L.A. through the eyes of an ornery chicagoan
I moved to Los Angeles two years ago.
It was the beginning of January, and I was a Chicago native...
"Why are you guys in jackets and scarves? It's 60 degrees outside, I'm in booty shorts! Let's hit the beach!" Fast forward to two years later and here I am, writing this, draped in layers of clothing and it's probably just about 60 degrees outside.
Things in Los Angeles are different in a lot of ways but, almost shockingly, familiar in others. For one thing, kids out here smoke pot, they don't drink. I don't mean they don't drink as in nobody ever drinks any alcohol whatsoever - I mean they don't drink, as in kids in Chicago would probably be considered alcoholics if it weren't for the fact that they live in Chicago.
Out here, rich girls dress like pizza-obsessed aliens, and guys wear skirts and have samurai buns. You can't get away with smoking a cigarette on the train, like you can in Chicago, and the common-place slang for a cig is “stoge”(pronounced stogue). Evidently they don't refer to cylindrical shapes as "squares" like I so fondly remember the brutes of Chicago doing so.
If one is looking for something that feels a bit more like home, familiarity can be found in the warehouses of downtown LA, the rich community of grass-roots artists and galleries, and the DIY venues sprawled across the county, housing some of the best independent musicians I’ve ever had the pleasure of listening to or seeing. I’m proud to say many of these incredibly talented musicians are my friends.
Go to Griffith Park on a sunny day, or any day for that matter, and there will be a good chance you’ll catch several groups of people with drums and guitars playing together and building a communal buzz with smoke and beer and the collective noise that they make. I can say the same for Venice Beach, on the right day you can find yourself immersed in an abyss of people dancing and playing music. It’s on such a large scale that the cops inevitably end up showing, at one point or another, to break the whole thing up. That doesn’t really matter, though, since the drum circle always finds a way back.
Live music can be found almost anywhere on any day, but another great event I like to attend, when time permits, is the monthly art-walk. Many areas of Los Angeles do it on all different days. Shops will open up until the late hours of the evenings to showcase local artists and musicians, as well as their own products. Oftentimes, open shops will serve complimentary snacks and drinks, and of course theres always a taco truck or street-dog stand waiting somewhere for the buzzed to truly get their fill.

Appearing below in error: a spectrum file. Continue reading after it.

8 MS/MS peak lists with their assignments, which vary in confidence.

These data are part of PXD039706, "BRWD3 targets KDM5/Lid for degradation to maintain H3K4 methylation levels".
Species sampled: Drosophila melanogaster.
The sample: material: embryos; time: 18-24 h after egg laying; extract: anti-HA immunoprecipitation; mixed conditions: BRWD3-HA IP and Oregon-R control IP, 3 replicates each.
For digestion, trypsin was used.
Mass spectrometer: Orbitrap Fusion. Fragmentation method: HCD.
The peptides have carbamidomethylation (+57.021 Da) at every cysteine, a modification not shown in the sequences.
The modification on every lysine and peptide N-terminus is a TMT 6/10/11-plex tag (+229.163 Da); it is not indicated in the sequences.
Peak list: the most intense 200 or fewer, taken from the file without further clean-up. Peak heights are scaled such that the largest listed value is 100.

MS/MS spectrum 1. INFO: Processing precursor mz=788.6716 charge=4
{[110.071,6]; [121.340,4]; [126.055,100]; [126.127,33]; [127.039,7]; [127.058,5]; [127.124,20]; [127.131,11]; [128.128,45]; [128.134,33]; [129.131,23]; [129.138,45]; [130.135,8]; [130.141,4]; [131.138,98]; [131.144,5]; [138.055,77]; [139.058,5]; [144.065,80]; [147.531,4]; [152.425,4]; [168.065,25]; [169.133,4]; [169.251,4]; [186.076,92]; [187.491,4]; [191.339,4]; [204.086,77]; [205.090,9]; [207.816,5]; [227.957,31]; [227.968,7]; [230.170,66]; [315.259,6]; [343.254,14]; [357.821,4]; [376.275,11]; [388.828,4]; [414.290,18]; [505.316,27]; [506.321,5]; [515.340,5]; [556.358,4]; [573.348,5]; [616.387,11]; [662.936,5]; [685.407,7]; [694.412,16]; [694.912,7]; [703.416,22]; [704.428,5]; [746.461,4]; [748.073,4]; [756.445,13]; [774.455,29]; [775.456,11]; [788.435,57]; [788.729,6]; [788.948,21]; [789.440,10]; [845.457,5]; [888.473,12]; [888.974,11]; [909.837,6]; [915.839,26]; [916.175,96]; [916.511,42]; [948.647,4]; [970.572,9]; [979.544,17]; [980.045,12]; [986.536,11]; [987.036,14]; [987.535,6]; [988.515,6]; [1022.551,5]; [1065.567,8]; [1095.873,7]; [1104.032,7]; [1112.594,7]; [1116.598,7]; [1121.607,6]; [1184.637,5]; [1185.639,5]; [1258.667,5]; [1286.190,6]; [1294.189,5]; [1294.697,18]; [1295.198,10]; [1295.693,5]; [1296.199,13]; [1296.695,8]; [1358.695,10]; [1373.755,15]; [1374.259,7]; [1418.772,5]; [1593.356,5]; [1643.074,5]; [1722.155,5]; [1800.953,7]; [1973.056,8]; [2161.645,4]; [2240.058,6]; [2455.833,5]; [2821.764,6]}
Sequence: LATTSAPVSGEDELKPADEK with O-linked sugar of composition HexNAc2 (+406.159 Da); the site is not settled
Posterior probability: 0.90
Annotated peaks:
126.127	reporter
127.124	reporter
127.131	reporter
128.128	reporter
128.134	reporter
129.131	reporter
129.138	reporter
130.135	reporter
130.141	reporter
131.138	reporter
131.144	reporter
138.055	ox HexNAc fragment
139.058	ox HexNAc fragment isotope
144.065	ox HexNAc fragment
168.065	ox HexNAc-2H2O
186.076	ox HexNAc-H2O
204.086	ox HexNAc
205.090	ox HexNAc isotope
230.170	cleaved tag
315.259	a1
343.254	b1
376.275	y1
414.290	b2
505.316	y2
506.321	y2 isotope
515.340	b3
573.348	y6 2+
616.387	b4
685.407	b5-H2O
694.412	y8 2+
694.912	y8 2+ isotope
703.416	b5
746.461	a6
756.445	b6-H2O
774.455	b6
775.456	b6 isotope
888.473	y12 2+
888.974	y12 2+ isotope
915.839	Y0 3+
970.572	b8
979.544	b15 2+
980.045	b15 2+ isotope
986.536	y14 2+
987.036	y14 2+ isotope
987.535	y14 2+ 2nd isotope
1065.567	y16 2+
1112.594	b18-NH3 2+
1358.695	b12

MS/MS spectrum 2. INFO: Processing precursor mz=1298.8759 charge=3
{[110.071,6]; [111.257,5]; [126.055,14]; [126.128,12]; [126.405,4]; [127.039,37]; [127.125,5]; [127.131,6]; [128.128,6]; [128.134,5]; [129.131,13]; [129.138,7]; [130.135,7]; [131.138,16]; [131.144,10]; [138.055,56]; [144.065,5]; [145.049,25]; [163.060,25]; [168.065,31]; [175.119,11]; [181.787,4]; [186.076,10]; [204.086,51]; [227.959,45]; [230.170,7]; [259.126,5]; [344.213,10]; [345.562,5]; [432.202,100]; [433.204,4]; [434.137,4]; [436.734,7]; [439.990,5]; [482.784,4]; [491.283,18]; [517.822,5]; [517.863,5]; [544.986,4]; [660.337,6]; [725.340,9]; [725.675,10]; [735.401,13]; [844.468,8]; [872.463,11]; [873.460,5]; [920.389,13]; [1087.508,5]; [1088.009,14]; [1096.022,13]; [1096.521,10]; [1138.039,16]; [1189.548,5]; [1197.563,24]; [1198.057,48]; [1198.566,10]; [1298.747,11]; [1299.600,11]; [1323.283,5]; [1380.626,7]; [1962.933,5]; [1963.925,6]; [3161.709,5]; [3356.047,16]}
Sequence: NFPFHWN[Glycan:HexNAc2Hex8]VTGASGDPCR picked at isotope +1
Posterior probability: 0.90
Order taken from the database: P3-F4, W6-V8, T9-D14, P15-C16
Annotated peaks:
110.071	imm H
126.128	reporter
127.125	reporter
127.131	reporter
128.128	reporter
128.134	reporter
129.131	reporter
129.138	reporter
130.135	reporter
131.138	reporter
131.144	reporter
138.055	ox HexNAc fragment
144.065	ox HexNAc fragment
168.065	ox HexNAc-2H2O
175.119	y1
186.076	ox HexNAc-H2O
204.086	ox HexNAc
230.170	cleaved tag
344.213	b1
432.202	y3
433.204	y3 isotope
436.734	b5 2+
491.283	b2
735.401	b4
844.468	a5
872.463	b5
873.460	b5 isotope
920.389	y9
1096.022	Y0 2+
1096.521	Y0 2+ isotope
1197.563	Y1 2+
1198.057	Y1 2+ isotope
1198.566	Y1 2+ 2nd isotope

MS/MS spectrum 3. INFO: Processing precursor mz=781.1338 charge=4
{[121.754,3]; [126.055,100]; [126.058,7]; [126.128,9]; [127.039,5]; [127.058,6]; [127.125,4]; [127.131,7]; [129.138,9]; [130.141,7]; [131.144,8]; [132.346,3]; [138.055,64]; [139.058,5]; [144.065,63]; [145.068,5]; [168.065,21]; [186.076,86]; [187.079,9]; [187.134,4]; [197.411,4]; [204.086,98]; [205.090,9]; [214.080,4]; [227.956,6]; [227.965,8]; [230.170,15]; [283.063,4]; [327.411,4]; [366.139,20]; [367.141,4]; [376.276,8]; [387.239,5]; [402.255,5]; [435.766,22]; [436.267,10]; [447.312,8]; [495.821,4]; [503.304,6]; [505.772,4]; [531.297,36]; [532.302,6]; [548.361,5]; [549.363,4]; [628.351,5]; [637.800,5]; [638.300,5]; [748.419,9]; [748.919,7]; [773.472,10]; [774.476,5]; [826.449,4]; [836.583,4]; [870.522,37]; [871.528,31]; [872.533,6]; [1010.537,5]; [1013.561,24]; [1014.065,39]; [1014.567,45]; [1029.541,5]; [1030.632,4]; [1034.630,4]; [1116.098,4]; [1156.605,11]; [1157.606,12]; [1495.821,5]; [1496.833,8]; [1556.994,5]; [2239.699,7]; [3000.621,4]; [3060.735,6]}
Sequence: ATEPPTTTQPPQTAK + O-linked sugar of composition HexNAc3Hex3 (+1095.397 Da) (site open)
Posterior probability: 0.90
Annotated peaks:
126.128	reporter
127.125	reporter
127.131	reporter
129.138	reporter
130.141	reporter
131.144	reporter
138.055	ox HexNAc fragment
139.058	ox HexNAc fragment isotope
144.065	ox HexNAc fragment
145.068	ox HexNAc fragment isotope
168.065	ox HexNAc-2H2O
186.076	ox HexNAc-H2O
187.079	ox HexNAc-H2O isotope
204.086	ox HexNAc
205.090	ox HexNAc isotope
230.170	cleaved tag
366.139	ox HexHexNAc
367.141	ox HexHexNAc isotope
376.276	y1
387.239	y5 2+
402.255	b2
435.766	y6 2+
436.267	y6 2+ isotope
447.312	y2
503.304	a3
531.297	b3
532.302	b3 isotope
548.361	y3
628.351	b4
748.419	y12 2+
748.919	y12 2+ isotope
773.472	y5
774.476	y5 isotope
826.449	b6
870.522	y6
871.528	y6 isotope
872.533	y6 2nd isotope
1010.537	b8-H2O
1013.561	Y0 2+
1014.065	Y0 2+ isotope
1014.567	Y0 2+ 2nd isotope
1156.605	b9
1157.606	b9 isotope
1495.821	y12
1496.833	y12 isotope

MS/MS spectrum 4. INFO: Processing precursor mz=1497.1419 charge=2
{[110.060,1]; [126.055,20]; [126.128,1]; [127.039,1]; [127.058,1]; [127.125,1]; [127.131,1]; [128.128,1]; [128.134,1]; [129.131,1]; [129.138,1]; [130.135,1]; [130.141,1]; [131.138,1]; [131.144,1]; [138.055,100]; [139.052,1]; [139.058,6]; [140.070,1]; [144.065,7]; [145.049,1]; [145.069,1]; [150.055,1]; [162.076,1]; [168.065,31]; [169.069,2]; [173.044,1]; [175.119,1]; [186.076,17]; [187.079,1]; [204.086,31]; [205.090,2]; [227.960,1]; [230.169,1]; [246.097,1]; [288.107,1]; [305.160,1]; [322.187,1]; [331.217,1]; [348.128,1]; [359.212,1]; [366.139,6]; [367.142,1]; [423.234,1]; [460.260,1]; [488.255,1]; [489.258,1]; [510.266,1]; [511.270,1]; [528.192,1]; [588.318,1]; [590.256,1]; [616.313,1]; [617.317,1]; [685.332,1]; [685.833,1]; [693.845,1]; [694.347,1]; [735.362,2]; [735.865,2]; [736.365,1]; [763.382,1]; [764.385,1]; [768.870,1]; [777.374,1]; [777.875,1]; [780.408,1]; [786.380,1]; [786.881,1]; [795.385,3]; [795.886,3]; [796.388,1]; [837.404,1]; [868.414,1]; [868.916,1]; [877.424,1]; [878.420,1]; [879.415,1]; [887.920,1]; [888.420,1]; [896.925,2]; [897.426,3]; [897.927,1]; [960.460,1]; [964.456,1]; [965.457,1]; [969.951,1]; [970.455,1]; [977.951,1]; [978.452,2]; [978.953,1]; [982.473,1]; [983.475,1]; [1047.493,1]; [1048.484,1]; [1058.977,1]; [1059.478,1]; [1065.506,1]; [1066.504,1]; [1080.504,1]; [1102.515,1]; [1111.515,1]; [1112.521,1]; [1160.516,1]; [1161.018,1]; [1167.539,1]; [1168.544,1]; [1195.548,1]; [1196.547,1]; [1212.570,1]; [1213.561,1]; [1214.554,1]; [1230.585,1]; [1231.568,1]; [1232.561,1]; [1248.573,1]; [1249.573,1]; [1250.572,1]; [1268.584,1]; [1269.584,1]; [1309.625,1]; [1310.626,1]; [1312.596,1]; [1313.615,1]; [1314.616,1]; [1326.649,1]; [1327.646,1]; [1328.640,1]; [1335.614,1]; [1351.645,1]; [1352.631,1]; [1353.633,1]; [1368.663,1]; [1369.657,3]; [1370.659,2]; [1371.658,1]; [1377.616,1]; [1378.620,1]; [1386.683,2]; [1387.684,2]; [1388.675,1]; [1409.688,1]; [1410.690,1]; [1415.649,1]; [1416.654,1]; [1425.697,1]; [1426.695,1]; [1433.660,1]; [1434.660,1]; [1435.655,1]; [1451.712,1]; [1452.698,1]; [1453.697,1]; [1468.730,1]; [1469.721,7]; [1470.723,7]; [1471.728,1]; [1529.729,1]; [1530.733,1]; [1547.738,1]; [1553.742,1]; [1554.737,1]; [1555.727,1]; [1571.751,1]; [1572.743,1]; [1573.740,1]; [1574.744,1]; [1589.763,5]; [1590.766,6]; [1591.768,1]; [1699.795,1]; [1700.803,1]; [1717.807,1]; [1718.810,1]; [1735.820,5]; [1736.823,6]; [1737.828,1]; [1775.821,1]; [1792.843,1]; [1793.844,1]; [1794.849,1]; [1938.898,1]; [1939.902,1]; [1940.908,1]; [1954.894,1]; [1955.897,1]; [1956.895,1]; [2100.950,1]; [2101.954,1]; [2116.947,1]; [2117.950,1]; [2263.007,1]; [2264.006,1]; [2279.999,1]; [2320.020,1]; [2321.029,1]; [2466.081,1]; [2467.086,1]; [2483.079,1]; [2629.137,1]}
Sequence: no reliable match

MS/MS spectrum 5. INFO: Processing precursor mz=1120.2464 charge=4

Oh, have you heard about the tacos and street-dogs out here? Can I say flavor-explosion? I can’t begin to describe the taco scene in LA - it’s off the charts and totally accommodating to all dietary needs. I can’t tell the difference between jackfruit tacos and ones with real meat, and almost every veggie or vegan I’ve met out here agree that El Pique, a taco-truck in Highland Park, has the best vegetarian burritos you could ask for (although it’s not really the burritos, so much as it’s the sauce. Always opt for red). Chicago’s definitely got LA beat when it comes to Italian, but there’s pretty much no point in trying to compare the two when it comes to Mexican food. And, for those that like to soak up their booze with something greasy and horribly unhealthy that ISN’T straight from south of the border, you can find a street-dog stand waiting outside any bar or concert venue. Street-dogs are hotdogs that are wrapped in bacon and covered in mayo, onions and peppers… and they’re fucking dangerous. How are you supposed to say no?
Fear not, for LA is also home to an enormous cyclist community, and there’s always a big ride going on somewhere for you to work your bad habits off. Last year on “Crankmas,” we all dressed up in costumes, road about 20 miles collectively throughout the night while making stops at random locations to drink and smoke (and set things on fire), and I kid you not there were hundreds of us and we straight took over the streets of LA. Rides dominate intersections and if you’re lucky enough to be in a car waiting at a light when one rolls through, prepare to wait until everybody passes - because they’re not stopping.
There’s so much to be said about Los Angeles, aside from all the fun and creative aspects that make it such a desirable place to live, there’s definitely facets of this town that make it extremely weird. Hollywood, for example, is not at all the bright and shiny fantasy-scape that people from out of town often assume it to be. You can’t walk the boulevard without being confronted by religious-radicals or costume-clad anons asking to take a picture for five bucks, but if you ask me, it only contributes to the true LA experience. And as someone coming from Chicago, the strange only makes me feel more at home.
On that note, I'll cap this synopsis with a brief introduction to a very important culture that is more alive than ever in the tightly knit, yet widely spread community of Los Angeles. In a place populated by such a variety of people, many of them coming and going, theres a wide array of different religions and rituals practiced here. Ideas are constantly buzzing within the minds of the strangers of LA that receive so much energy and attention that they can be found manifesting in collective knowledge and understanding. There is something going on here, something beyond popular media or religion, and it seems like almost everyone here is aware. This culture I'm speaking of caters to the believers of the occult, and California happens to possess one of the most highly concentrated populations of people that both study out of interest, and follow out of belief the things that go unexplained. In my time here, I hope to dive into this world and uncover as much information as possible as I've found it more difficult to do so anywhere else.